2016 Perseids

I got out to Sunset Crater National Monument northeast of Flagstaff, AZ to photograph and just bask in what turned out to be an awesome display. Running a couple cameras, I was not counting meteors every minute of every hour, but kind of collected numbers in batches:

0930-1030Z = 63 Perseids / 7 sporadics [rate of 63/hr]
1050-1105Z = 37 Perseids / 1 sporadic [rate of 148/hr]
1105-1120Z = 21 Perseids / 3 sporadics [rate of 84/hr]
1130-1200Z = 55 Perseids / 4 sporadics [rate of 110/hr]

No single hour added up close to 100/hr, but shorter 15-30 minute spans were pretty good in between lulls.

After years of trying, I finally had a lens capable of f/2 and a fireball that wound up centered in the frame. It left a bright train that visually lasted over 30 seconds, followed by an orange train that was picked up by the time lapse camera from 0940 to at least 1025Z ...so 45 minutes for sure.

Single shot at 2:40 local time / 0940Z
Sequence shot from 2:40-2:43 / 0940-0943Z — 12 August 2016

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Time lapse video of the fireball
 
Sep 7, 2013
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Strasburg, CO
I stayed out all night in my hammock in the backyard. Amazing show this year. Ran ultra wide on dslr in intervalometer mode so I wouldn't have to babysit the camera. Just watched and enjoyed. Haven't even checked pics yet, but if I find any good ones I'll post up.

Been having issues with wide lens even since a microburst flipped the tripod and cam into a gravel sandy road several weeks ago..so we'll see if anything worked or was in focus.
 
Marc, I hope you got a few good ones—I'll be keeping an eye out to see what you post. Sorry to hear about the lens bashing.

I know that not everyone cares for the compositing thing, but the time lapse captured so many meteors I had to go for it. This merges numerous exposures shot over nearly 2 hours between 2:36-4:29AM (0936-1129 UT). It includes 48 Perseids and 5 sporadics. Each one has been de-rotated and re-aligned to the star field where it occurred to account for rotation over time. That also made it easier to pick out a couple of the sporadics that had roughly similar paths.

All but four of the exposures were shot with a Canon T3i/600D and Rokinon 16 mm f/2 at 10 seconds, f/2, ISO 3200. The remaining four were captured by a Canon T3i/600D and Canon EF-S 10-22 mm at 10 seconds, 10 mm, f/3.5, ISO 6400.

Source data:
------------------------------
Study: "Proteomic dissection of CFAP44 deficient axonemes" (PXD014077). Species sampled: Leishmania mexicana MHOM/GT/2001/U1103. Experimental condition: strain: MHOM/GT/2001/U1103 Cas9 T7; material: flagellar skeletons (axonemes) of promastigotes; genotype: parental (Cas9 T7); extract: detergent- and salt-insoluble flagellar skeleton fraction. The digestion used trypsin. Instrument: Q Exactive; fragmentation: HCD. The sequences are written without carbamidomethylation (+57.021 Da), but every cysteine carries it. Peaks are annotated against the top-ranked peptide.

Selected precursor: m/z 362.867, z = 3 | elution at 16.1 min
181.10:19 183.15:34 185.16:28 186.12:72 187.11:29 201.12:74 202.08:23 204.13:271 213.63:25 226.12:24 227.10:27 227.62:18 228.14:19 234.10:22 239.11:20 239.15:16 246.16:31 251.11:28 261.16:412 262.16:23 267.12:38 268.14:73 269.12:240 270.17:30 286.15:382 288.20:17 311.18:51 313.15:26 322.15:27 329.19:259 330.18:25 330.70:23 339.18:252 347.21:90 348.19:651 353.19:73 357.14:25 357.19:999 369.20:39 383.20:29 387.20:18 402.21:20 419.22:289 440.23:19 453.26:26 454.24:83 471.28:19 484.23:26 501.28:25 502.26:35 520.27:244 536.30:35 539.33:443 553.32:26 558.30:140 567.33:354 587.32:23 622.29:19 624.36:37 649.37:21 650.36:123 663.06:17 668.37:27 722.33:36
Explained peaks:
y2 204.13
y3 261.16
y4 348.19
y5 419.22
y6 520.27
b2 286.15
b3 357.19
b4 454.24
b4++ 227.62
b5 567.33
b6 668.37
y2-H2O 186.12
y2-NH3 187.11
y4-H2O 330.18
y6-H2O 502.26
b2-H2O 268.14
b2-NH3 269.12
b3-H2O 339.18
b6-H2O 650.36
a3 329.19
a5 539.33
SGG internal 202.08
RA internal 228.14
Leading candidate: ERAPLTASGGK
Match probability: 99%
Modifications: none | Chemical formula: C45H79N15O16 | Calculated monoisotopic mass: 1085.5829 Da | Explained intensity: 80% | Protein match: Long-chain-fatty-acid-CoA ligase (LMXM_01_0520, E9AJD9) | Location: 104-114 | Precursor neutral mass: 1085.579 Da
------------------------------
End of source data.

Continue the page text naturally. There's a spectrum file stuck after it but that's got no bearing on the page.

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Dan Robinson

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Jan 14, 2011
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Jeremy, those are fantastic. I went out for an hour Thursday night and didn't capture much. I saw a few nice fireballs though. My T6i's noise gets noticeable at 3200iso, so I have been sticking with 1600, which means anything less than a bright fireball ends up pretty faint. I have been tempted to just swing for the fences and use my 50mm F1.8 at 1600, hoping for one that makes it into that narrow field of view. I figure I'd need to stay out most of the night to get something with that, but my recent 12-hour days with 5AM wakeups don't work very well with those.
 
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Thanks Dan—that's a tough spot to be in. From the same location/same night, I think maybe the 50mm would've pulled in 2 or 3 an hour? But that's with a pretty active shower under a really dark, dry sky. The 16 mm f/2 Rokinon is running about $350 these days. Not exactly cheap, but I guess not outrageous either. Since I do a lot of nightscape stuff, it kind of made sense for me, and I finally went for it earlier this year. It's been great so far. I haven't found a reliable daylight/storm chasing use for it though, even for darker situations, because the fixed focal length makes me too anxious.